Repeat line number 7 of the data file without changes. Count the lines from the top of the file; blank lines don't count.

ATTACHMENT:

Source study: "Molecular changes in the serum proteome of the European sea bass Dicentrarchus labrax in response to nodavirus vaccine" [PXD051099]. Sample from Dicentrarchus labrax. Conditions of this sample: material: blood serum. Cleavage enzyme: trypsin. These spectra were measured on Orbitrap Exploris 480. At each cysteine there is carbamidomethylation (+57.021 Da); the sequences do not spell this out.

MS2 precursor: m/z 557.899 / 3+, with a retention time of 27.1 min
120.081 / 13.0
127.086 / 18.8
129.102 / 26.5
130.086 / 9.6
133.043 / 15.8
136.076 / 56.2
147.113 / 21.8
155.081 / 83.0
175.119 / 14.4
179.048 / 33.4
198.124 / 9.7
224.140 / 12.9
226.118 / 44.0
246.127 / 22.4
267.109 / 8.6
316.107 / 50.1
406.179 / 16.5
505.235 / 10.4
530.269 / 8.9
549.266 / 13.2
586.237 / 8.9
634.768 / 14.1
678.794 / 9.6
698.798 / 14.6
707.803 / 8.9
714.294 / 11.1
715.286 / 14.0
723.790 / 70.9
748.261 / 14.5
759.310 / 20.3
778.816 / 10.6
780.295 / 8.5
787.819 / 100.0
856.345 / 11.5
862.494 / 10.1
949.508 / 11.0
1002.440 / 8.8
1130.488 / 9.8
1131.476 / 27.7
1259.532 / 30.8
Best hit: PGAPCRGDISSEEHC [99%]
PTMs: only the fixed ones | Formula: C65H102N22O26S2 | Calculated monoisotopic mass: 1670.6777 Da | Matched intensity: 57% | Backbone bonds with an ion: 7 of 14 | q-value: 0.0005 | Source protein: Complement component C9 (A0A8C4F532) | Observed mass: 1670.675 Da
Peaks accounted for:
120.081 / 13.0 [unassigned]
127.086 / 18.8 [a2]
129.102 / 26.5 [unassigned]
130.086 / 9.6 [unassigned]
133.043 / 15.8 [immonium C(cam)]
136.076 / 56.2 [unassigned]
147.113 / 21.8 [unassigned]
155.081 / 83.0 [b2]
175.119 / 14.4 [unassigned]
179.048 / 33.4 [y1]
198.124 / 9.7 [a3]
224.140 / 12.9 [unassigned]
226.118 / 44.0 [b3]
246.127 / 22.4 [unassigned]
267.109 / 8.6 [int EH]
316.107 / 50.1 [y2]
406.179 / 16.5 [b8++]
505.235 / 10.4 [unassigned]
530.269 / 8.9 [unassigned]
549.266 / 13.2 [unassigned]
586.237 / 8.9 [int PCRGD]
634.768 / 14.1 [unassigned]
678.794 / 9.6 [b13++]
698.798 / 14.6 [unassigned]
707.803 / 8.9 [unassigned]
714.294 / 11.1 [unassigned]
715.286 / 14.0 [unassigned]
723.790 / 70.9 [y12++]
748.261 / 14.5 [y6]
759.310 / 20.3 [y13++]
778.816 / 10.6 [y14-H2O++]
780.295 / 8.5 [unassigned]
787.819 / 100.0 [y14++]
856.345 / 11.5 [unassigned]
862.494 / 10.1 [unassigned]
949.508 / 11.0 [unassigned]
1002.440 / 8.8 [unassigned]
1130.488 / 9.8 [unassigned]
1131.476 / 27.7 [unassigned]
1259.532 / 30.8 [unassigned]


133.043 / 15.8